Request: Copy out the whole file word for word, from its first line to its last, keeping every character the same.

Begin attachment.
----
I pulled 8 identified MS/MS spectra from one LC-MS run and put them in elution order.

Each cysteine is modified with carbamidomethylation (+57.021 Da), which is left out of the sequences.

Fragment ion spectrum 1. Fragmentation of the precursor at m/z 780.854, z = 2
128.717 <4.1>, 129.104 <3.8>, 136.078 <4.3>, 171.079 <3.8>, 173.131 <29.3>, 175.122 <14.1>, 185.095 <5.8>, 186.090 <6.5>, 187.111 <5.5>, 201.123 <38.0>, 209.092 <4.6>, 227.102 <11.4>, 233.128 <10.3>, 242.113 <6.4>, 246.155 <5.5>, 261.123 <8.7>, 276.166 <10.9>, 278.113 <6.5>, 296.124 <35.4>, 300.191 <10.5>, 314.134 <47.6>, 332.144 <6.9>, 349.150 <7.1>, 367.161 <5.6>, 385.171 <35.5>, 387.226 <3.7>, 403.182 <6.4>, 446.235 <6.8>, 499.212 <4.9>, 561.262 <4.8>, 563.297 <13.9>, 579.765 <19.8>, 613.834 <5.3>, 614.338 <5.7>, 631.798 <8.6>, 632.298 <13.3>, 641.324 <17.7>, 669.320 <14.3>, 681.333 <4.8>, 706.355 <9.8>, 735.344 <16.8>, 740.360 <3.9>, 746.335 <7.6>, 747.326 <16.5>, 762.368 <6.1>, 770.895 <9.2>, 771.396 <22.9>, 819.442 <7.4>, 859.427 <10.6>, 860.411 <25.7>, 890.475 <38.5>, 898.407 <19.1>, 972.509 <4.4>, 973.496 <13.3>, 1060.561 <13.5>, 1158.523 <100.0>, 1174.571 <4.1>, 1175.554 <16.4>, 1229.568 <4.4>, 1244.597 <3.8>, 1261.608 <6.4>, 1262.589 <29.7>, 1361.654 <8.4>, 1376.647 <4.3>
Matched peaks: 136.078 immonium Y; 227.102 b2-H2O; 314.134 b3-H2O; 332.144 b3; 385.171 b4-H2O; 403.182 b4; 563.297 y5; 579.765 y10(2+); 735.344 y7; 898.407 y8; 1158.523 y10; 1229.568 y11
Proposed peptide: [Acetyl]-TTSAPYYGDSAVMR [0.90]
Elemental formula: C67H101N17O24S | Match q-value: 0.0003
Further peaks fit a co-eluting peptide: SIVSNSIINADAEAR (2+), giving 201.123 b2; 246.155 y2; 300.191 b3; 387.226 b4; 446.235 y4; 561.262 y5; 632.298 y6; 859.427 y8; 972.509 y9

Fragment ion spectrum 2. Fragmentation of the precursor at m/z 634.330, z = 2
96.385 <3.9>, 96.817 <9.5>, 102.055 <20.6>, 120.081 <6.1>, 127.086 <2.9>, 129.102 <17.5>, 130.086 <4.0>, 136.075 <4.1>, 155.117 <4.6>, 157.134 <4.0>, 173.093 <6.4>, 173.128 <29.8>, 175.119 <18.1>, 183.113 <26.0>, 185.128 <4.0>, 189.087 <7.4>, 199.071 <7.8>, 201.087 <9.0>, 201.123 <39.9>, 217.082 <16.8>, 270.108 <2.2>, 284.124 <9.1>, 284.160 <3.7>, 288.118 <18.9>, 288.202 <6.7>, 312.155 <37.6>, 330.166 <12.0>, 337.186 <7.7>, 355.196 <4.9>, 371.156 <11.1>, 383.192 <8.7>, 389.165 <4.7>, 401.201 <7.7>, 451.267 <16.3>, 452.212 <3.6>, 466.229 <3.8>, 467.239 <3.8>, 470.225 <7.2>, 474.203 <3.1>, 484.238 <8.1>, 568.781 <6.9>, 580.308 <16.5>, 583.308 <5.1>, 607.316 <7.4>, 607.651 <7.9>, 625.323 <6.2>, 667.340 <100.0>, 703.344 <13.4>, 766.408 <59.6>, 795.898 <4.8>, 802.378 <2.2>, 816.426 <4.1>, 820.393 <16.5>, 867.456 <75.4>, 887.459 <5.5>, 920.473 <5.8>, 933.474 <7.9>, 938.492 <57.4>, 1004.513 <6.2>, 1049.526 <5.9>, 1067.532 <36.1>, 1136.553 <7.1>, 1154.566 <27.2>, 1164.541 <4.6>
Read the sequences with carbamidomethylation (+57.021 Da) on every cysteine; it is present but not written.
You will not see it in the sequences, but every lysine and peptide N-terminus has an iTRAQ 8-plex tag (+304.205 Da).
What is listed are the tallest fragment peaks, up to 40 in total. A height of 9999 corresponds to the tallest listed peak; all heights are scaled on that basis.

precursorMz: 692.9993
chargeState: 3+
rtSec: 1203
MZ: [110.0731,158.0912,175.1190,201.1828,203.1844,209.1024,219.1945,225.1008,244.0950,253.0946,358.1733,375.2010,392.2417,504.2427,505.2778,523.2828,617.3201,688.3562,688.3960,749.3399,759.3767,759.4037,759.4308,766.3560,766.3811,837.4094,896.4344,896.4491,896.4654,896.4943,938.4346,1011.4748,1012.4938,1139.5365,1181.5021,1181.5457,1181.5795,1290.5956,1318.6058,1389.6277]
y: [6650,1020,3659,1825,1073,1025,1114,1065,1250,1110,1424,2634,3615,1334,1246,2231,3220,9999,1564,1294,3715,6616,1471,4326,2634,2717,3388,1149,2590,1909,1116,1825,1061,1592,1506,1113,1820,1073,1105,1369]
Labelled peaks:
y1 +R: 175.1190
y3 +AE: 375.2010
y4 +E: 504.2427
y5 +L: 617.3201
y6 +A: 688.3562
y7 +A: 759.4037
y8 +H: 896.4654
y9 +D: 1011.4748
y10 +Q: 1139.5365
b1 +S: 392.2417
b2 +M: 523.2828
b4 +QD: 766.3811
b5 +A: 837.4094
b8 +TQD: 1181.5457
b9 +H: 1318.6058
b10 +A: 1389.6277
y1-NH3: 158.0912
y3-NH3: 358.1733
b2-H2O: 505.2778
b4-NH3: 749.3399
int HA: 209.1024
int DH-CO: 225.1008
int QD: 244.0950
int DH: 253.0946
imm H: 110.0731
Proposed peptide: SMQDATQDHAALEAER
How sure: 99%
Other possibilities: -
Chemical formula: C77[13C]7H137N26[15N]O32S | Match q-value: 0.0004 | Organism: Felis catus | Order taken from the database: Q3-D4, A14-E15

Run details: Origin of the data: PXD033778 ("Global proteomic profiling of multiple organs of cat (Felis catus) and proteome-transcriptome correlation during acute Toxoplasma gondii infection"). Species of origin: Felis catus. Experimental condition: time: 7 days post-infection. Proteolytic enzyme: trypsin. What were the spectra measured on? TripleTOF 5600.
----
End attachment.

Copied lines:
I pulled 8 identified MS/MS spectra from one LC-MS run and put them in elution order.

Each cysteine is modified with carbamidomethylation (+57.021 Da), which is left out of the sequences.

Fragment ion spectrum 1. Fragmentation of the precursor at m/z 780.854, z = 2
128.717 <4.1>, 129.104 <3.8>, 136.078 <4.3>, 171.079 <3.8>, 173.131 <29.3>, 175.122 <14.1>, 185.095 <5.8>, 186.090 <6.5>, 187.111 <5.5>, 201.123 <38.0>, 209.092 <4.6>, 227.102 <11.4>, 233.128 <10.3>, 242.113 <6.4>, 246.155 <5.5>, 261.123 <8.7>, 276.166 <10.9>, 278.113 <6.5>, 296.124 <35.4>, 300.191 <10.5>, 314.134 <47.6>, 332.144 <6.9>, 349.150 <7.1>, 367.161 <5.6>, 385.171 <35.5>, 387.226 <3.7>, 403.182 <6.4>, 446.235 <6.8>, 499.212 <4.9>, 561.262 <4.8>, 563.297 <13.9>, 579.765 <19.8>, 613.834 <5.3>, 614.338 <5.7>, 631.798 <8.6>, 632.298 <13.3>, 641.324 <17.7>, 669.320 <14.3>, 681.333 <4.8>, 706.355 <9.8>, 735.344 <16.8>, 740.360 <3.9>, 746.335 <7.6>, 747.326 <16.5>, 762.368 <6.1>, 770.895 <9.2>, 771.396 <22.9>, 819.442 <7.4>, 859.427 <10.6>, 860.411 <25.7>, 890.475 <38.5>, 898.407 <19.1>, 972.509 <4.4>, 973.496 <13.3>, 1060.561 <13.5>, 1158.523 <100.0>, 1174.571 <4.1>, 1175.554 <16.4>, 1229.568 <4.4>, 1244.597 <3.8>, 1261.608 <6.4>, 1262.589 <29.7>, 1361.654 <8.4>, 1376.647 <4.3>
Matched peaks: 136.078 immonium Y; 227.102 b2-H2O; 314.134 b3-H2O; 332.144 b3; 385.171 b4-H2O; 403.182 b4; 563.297 y5; 579.765 y10(2+); 735.344 y7; 898.407 y8; 1158.523 y10; 1229.568 y11
Proposed peptide: [Acetyl]-TTSAPYYGDSAVMR [0.90]
Elemental formula: C67H101N17O24S | Match q-value: 0.0003
Further peaks fit a co-eluting peptide: SIVSNSIINADAEAR (2+), giving 201.123 b2; 246.155 y2; 300.191 b3; 387.226 b4; 446.235 y4; 561.262 y5; 632.298 y6; 859.427 y8; 972.509 y9

Fragment ion spectrum 2. Fragmentation of the precursor at m/z 634.330, z = 2
96.385 <3.9>, 96.817 <9.5>, 102.055 <20.6>, 120.081 <6.1>, 127.086 <2.9>, 129.102 <17.5>, 130.086 <4.0>, 136.075 <4.1>, 155.117 <4.6>, 157.134 <4.0>, 173.093 <6.4>, 173.128 <29.8>, 175.119 <18.1>, 183.113 <26.0>, 185.128 <4.0>, 189.087 <7.4>, 199.071 <7.8>, 201.087 <9.0>, 201.123 <39.9>, 217.082 <16.8>, 270.108 <2.2>, 284.124 <9.1>, 284.160 <3.7>, 288.118 <18.9>, 288.202 <6.7>, 312.155 <37.6>, 330.166 <12.0>, 337.186 <7.7>, 355.196 <4.9>, 371.156 <11.1>, 383.192 <8.7>, 389.165 <4.7>, 401.201 <7.7>, 451.267 <16.3>, 452.212 <3.6>, 466.229 <3.8>, 467.239 <3.8>, 470.225 <7.2>, 474.203 <3.1>, 484.238 <8.1>, 568.781 <6.9>, 580.308 <16.5>, 583.308 <5.1>, 607.316 <7.4>, 607.651 <7.9>, 625.323 <6.2>, 667.340 <100.0>, 703.344 <13.4>, 766.408 <59.6>, 795.898 <4.8>, 802.378 <2.2>, 816.426 <4.1>, 820.393 <16.5>, 867.456 <75.4>, 887.459 <5.5>, 920.473 <5.8>, 933.474 <7.9>, 938.492 <57.4>, 1004.513 <6.2>, 1049.526 <5.9>, 1067.532 <36.1>, 1136.553 <7.1>, 1154.566 <27.2>, 1164.541 <4.6>
Read the sequences with carbamidomethylation (+57.021 Da) on every cysteine; it is present but not written.
You will not see it in the sequences, but every lysine and peptide N-terminus has an iTRAQ 8-plex tag (+304.205 Da).
What is listed are the tallest fragment peaks, up to 40 in total. A height of 9999 corresponds to the tallest listed peak; all heights are scaled on that basis.

precursorMz: 692.9993
chargeState: 3+
rtSec: 1203
MZ: [110.0731,158.0912,175.1190,201.1828,203.1844,209.1024,219.1945,225.1008,244.0950,253.0946,358.1733,375.2010,392.2417,504.2427,505.2778,523.2828,617.3201,688.3562,688.3960,749.3399,759.3767,759.4037,759.4308,766.3560,766.3811,837.4094,896.4344,896.4491,896.4654,896.4943,938.4346,1011.4748,1012.4938,1139.5365,1181.5021,1181.5457,1181.5795,1290.5956,1318.6058,1389.6277]
y: [6650,1020,3659,1825,1073,1025,1114,1065,1250,1110,1424,2634,3615,1334,1246,2231,3220,9999,1564,1294,3715,6616,1471,4326,2634,2717,3388,1149,2590,1909,1116,1825,1061,1592,1506,1113,1820,1073,1105,1369]
Labelled peaks:
y1 +R: 175.1190
y3 +AE: 375.2010
y4 +E: 504.2427
y5 +L: 617.3201
y6 +A: 688.3562
y7 +A: 759.4037
y8 +H: 896.4654
y9 +D: 1011.4748
y10 +Q: 1139.5365
b1 +S: 392.2417
b2 +M: 523.2828
b4 +QD: 766.3811
b5 +A: 837.4094
b8 +TQD: 1181.5457
b9 +H: 1318.6058
b10 +A: 1389.6277
y1-NH3: 158.0912
y3-NH3: 358.1733
b2-H2O: 505.2778
b4-NH3: 749.3399
int HA: 209.1024
int DH-CO: 225.1008
int QD: 244.0950
int DH: 253.0946
imm H: 110.0731
Proposed peptide: SMQDATQDHAALEAER
How sure: 99%
Other possibilities: -
Chemical formula: C77[13C]7H137N26[15N]O32S | Match q-value: 0.0004 | Organism: Felis catus | Order taken from the database: Q3-D4, A14-E15

Run details: Origin of the data: PXD033778 ("Global proteomic profiling of multiple organs of cat (Felis catus) and proteome-transcriptome correlation during acute Toxoplasma gondii infection"). Species of origin: Felis catus. Experimental condition: time: 7 days post-infection. Proteolytic enzyme: trypsin. What were the spectra measured on? TripleTOF 5600.